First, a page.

Pardon Our Dust - Website Changes in Progress
As we try to make our website more useful for our students, prospective students, parents, staff, and community, you'll see some changes happening. All the important information is still available, but might be located under a different link. All the information can easily be found by using the "Search" feature located on every page of our website. Be sure to use the 'refresh' feature of your browser if you've visited the website before to get the latest information.
College of Menominee Nation’s Earth Week Celebration
April 17-22, 2017
A week-long celebration in honor of Earth Day will begin on Monday, April 17, at the College of Menominee Nation, Keshena and Green Bay/Oneida, with campus cleanups, and end on Saturday, April 22, with a free community event in Keshena. The theme for the week is 'Our Community, Our World, Our Future: Environmental and Climate Literacy in Action.' The activities taking place will all share this theme and build increased capacity for civic engagement within the CMN, Menominee and surrounding communities to address issues of sustainability. Learn more
7th Annual College Benefit Golf Outing
The College of Menominee Nation Benefit Golf Outing is back for another year of play at Thornberry Creek, a premier facility named official course of the Green Bay Packers and site of the 2017 LPGA Classic.
Join us on Friday, June 9, 2017, at Thornberry Creek at Oneida.
The shotgun start/four-man scramble begins at 11 a.m. The single-player rate is $100 and team registration is $400. Please register yourself or your team by Friday, May 26. Learn more
Chill to Jazz on CMN Internet Radio
Has midterm madness got you pulling your hair out? Just KNOW you’re gonna fail? Chill out with some jazz at CMN Campus Radio.
CMN campus internet radio is a 24/7 student run station featuring the best of many styles and genres of music, including original audio recordings from CMN students, staff, and community. We have smooth jazz from Duke Ellington and Kenny Barron, and jazzy favorites to mellow out to like Sinatra, Bing, Perry, and more! Also we’ve got the old-timey music you might have heard from old movies. so drop on in and take a load off.
Listen anytime on your computer or device or download the app by searching for CMN on iTunes.
Making "Good Trouble" For the Sake of Indian Education
By Ryan Winn for "Tribal College Journal"
America is often called the land of opportunity. It's heralded as a place where anyone from any background can get ahead through hard work and determination. While there's no one path to certain fortune, often-dispensed phrases such as "pull yourself up by the bootstraps" or "put your nose to the grindstone" reinforce the idea that all it takes to succeed in life is tireless self-determination. It may be heartening for some to hear these phrases, but the world they reference doesn't reflect the reality many Americans face. Simply put, in the "land of the free and the home of the brave," opportunity isn't distributed equally. Read more
Frances Reiter Is Chosen
CMN's 'Student of the Year'
Frances "Franny" Reiter of Keshena has been named the American Indian College Fund's "Student of the Year." The award annually recognizes a College of Menominee Nation student for high academic achievement and a strong record of community involvement and service.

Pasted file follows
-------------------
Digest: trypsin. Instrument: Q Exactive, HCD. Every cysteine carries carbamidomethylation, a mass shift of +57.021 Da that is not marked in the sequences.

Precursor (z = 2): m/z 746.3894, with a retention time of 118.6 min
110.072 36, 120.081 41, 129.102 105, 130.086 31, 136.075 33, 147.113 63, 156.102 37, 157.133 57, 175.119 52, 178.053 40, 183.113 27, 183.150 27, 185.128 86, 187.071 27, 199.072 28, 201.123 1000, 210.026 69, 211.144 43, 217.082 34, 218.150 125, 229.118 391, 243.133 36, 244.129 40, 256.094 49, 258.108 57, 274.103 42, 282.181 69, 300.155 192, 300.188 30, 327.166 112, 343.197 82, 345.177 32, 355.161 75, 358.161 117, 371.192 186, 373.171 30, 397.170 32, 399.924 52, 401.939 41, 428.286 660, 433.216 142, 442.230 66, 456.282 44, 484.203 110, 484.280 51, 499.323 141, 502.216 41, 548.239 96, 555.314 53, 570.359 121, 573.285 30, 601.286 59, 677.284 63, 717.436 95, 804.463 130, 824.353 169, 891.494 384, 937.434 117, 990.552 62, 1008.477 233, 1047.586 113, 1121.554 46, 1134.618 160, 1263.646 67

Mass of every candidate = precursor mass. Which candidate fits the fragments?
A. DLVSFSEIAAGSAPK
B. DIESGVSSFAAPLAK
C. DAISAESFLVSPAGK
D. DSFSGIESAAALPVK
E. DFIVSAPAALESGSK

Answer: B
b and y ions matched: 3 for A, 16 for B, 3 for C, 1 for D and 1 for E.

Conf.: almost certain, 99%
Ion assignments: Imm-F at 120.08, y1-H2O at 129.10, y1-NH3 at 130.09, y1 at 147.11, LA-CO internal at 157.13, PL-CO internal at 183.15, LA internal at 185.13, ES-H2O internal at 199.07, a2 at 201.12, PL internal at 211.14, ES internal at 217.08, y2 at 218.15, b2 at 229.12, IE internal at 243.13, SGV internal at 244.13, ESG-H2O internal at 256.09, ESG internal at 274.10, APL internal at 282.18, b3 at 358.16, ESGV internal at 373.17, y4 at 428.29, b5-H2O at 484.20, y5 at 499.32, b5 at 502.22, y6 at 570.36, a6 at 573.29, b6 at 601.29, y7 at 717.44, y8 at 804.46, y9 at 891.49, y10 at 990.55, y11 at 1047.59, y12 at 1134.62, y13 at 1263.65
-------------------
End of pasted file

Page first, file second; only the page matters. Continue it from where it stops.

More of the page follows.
This year's recipient is an enrolled member of the Menominee Tribe and is the daughter of Daryl and Burnell Reiter. She plans to graduate in May with CMN's two-year Associate Degree in Business Administration and continue studies at the Keshena campus for a Bachelor of Arts Degree in Education. Read more
Engineers Save the Day
A new children’s book series created by students at College of Menominee Nation presents engineers as problem-solving heroes
By Ryan Winn
Simply put, there aren’t enough Native Americans pursuing STEM degrees. As the National Science Foundation reported in its Science and Engineering Indicators 2008 Report, American Indians and Alaska Natives received a mere 0.4% of all master’s degrees in science and engineering between 1985 and 2005. Examining barriers, research has documented a widespread belief among American Indian students, even in the early years of their education, that science, math and engineering fields are difficult, uninteresting, and not relevant to their lives. Read more
Giving Thanks and Honoring Commitments: AmeriCorps VISTA’s Work with Tribal Nations
By Max Finberg for the Huffington Post
As Americans gather to give thanks, it is a most appropriate time to thank those who were here first - our country’s Native American citizens. We have all heard the stories of the first Thanksgiving with the Pilgrims and the Wampanoag, who, as a sovereign nation within these United States, still reside in Massachusetts as one of 567 federally recognized tribes. We owe each one of them an apology for not honoring our treaty commitments and a debt of gratitude for their hospitality over the centuries since that first feast of thanksgiving in 1621.
AmeriCorps VISTA Member Gregory Gauthier, Jr., is now a few months into his year of service with the College of Menominee Nation’s Sustainable Development Institute, where he is focused on building resilience to climate change. Already, he has developed new communications and technological opportunities for the college to reach audiences around the world, including an international webinar series and a cross-cultural knowledge exchange. Read more